Hypogonadism, Diabetes: Chronic Diseases That Need to be Treated For Life

APRIL 01, 2017
Amy Jacob


Farid Saad, DVM, PhD, Bayer Pharma AG highlighted some difficulty his team had run into with German reimbursement systems regarding a different registry. The health insurance agency decided that the treatment wasn’t really necessary, so patients were taken off testosterone therapy for 1.5 years. The team immediately saw that all the parameters they previously measured had worsened. So, it was very clear the results they had seen were results of testosterone treatment.

However, the new registry continuously administered testosterone treatment to the patients with type 1 diabetes. Among the improvements in glycemic control, the team saw massive improvements in their weight loss, since testosterone increases lean body mass.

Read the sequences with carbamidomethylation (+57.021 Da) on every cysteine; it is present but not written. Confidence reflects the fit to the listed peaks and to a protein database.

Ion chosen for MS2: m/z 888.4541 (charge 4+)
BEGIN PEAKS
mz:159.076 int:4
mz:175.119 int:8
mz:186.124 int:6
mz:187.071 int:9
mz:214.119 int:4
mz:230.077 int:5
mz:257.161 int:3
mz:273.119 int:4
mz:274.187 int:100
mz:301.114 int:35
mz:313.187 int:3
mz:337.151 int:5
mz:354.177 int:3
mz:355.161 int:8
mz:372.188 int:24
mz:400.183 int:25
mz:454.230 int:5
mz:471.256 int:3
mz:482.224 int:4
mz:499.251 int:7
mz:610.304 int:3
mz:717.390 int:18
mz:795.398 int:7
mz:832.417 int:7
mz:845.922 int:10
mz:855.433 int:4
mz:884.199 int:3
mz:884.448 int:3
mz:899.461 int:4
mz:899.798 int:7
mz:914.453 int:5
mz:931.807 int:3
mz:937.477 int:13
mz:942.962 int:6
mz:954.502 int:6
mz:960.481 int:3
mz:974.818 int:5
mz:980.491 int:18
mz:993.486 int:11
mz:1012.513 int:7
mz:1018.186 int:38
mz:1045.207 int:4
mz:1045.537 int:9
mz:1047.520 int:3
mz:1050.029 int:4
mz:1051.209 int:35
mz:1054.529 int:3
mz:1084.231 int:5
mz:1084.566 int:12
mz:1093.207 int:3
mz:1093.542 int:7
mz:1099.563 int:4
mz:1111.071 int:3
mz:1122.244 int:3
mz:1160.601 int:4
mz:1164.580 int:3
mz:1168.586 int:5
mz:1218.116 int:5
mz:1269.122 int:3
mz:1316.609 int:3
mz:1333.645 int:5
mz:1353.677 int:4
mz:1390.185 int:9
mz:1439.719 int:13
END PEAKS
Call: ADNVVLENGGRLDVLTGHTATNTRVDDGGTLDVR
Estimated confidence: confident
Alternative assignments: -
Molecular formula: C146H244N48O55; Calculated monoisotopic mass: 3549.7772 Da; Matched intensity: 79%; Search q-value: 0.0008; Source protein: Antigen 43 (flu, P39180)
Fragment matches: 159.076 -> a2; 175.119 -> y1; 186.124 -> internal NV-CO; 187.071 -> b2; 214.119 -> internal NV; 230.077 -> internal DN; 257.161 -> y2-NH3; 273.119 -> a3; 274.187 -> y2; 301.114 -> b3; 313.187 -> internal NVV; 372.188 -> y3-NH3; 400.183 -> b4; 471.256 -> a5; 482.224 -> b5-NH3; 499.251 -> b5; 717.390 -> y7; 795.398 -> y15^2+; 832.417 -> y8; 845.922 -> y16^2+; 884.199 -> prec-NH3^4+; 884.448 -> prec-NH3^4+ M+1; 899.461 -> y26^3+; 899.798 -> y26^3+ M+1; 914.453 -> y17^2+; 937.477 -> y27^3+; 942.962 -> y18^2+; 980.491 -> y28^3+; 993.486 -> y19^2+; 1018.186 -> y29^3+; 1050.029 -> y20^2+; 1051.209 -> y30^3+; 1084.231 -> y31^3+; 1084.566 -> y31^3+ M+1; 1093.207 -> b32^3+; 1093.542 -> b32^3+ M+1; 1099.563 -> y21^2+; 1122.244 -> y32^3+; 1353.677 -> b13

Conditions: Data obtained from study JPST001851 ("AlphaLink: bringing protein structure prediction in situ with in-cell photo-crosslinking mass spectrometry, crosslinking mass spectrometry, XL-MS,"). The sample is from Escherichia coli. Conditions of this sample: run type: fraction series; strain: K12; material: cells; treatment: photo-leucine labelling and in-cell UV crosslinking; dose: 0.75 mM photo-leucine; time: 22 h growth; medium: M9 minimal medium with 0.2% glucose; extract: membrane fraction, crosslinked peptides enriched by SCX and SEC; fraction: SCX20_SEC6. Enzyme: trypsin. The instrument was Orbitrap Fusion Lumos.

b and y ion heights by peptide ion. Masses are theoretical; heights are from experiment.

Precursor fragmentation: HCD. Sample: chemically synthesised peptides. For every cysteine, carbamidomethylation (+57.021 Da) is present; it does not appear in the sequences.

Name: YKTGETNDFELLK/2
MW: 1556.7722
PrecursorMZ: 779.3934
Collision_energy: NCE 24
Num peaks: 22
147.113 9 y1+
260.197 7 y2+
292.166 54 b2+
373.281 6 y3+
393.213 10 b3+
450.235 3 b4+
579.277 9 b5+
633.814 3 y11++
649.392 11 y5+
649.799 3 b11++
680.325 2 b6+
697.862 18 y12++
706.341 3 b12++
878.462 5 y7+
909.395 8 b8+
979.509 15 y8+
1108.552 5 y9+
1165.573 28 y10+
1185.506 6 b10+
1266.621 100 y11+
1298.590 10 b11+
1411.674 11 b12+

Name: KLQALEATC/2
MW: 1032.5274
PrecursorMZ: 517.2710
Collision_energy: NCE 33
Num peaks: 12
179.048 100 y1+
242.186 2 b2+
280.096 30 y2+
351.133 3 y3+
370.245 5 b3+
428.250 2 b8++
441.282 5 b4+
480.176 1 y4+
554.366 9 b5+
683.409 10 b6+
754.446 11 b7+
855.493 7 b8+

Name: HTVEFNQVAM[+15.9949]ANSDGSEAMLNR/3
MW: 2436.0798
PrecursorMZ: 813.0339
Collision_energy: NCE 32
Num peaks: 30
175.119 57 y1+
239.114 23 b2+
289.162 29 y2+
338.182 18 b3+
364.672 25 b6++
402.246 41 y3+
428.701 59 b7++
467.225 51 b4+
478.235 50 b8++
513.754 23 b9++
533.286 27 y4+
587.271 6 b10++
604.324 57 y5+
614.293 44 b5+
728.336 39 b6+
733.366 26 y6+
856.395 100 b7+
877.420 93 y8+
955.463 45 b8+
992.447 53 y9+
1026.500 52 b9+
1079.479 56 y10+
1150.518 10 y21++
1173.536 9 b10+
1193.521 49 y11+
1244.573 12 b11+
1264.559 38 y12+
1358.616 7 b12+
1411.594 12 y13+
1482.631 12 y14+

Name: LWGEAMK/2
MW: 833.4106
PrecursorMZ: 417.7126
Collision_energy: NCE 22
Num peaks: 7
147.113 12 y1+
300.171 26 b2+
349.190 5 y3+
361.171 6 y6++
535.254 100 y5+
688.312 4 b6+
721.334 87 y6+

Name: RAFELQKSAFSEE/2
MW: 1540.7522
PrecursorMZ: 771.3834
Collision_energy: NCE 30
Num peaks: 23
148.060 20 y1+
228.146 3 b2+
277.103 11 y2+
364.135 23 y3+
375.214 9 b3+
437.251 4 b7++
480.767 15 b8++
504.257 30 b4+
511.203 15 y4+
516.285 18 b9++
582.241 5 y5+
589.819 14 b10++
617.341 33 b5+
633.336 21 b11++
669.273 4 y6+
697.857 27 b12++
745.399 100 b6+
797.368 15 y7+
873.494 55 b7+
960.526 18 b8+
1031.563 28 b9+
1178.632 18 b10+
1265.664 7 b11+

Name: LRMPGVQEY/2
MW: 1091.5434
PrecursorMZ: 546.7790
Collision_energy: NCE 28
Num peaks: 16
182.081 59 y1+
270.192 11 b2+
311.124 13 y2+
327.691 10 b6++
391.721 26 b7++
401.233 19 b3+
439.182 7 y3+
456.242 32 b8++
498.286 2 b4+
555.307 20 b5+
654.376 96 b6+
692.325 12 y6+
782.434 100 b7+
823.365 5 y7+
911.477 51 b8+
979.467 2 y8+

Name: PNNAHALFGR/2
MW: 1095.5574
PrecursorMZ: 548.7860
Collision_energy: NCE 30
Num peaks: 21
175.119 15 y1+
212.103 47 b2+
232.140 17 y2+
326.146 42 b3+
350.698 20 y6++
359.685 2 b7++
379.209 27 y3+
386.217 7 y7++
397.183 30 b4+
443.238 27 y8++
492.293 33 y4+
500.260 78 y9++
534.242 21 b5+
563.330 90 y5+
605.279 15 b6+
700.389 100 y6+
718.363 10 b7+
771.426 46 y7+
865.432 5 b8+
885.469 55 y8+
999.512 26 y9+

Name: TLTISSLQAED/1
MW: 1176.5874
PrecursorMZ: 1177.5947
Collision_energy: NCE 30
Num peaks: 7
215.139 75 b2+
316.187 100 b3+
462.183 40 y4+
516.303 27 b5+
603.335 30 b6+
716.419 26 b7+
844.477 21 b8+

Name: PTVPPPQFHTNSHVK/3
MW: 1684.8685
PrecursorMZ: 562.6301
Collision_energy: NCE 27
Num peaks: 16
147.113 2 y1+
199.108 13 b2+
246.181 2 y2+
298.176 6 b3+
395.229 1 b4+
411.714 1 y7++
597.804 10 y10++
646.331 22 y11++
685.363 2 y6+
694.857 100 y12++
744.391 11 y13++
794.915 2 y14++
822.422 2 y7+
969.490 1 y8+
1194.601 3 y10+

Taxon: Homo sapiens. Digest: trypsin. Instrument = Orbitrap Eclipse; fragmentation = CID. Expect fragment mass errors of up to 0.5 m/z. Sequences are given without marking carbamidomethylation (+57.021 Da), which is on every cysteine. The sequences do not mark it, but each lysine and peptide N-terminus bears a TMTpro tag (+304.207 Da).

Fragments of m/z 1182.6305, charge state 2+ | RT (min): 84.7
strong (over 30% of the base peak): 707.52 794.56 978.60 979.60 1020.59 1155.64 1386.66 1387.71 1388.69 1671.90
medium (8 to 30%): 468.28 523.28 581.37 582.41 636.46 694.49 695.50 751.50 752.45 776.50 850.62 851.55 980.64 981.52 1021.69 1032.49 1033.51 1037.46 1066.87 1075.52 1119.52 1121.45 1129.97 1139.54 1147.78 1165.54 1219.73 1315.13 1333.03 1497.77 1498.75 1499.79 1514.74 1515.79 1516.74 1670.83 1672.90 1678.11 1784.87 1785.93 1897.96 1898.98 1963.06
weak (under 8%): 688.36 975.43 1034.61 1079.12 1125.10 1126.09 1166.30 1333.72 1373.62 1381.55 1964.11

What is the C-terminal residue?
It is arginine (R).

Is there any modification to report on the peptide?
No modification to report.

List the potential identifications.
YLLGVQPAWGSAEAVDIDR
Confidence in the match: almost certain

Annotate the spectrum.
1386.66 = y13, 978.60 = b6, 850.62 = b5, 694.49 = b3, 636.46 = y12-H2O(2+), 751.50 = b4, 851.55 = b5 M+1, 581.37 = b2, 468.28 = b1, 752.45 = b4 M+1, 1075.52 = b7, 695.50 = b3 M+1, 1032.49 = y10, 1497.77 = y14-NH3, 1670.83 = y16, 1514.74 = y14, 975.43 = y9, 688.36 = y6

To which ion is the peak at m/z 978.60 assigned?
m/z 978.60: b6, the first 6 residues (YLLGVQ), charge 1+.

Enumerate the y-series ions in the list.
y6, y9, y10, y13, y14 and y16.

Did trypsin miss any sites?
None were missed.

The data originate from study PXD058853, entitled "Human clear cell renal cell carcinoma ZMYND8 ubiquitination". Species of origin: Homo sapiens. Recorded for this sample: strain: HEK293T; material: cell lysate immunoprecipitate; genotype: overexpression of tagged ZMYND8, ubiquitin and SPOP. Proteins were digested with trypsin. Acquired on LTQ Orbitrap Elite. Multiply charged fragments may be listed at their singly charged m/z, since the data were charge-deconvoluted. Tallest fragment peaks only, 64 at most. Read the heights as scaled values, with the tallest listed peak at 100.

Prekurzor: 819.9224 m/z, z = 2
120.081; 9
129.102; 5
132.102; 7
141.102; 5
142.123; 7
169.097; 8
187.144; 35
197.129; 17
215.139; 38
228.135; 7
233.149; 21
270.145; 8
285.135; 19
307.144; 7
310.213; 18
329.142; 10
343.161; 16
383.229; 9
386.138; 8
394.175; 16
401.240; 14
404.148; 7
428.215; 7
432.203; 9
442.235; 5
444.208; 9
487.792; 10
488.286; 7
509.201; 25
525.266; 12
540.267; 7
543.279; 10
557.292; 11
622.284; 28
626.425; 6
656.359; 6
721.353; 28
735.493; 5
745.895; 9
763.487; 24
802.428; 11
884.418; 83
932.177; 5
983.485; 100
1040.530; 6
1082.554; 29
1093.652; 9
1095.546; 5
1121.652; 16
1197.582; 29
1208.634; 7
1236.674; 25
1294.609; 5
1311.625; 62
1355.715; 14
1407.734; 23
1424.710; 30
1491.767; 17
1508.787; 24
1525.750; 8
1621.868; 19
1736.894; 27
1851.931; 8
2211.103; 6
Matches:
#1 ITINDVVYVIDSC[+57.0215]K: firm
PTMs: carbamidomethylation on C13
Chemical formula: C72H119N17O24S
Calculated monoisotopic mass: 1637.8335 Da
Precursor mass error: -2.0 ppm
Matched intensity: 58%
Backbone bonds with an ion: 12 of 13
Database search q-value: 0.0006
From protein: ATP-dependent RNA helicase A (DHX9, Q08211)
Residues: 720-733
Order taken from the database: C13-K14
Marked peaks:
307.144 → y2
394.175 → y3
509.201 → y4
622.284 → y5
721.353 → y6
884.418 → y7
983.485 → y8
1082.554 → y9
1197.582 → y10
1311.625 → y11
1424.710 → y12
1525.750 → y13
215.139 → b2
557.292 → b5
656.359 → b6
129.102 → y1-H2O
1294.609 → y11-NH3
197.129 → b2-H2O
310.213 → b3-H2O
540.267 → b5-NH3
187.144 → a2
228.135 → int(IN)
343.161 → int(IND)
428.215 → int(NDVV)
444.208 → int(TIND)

When asked on what other patient groups Saad and team would test long-term testosterone therapy, he said the most prominent patient group among the hypogonadal men are always the type 2 diabetes men. “We’ve seen in this registry and the parallel registry that about 35% of all hypogonadal men presenting with all kinds of problems had type 2 diabetes.” Saad said they also frequently found rates of pre-diabetes. With pre-diabetes, not a single patient who receives testosterone progresses to diabetes. However, Saad saw the testosterone was 100% able to prevent the progression from pre-diabetes to diabetes. “That is a very striking finding,” said Saad.
 
Saad told MD Magazine that his team plans to analyze mortality data. Saad said they introduced a control group of men who were found to be hypogonadal, but for some reason did not want to go on testosterone, since they were fearful of what it could cause. 


Copyright© MD Magazine 2006-2017 Intellisphere, LLC. All Rights Reserved.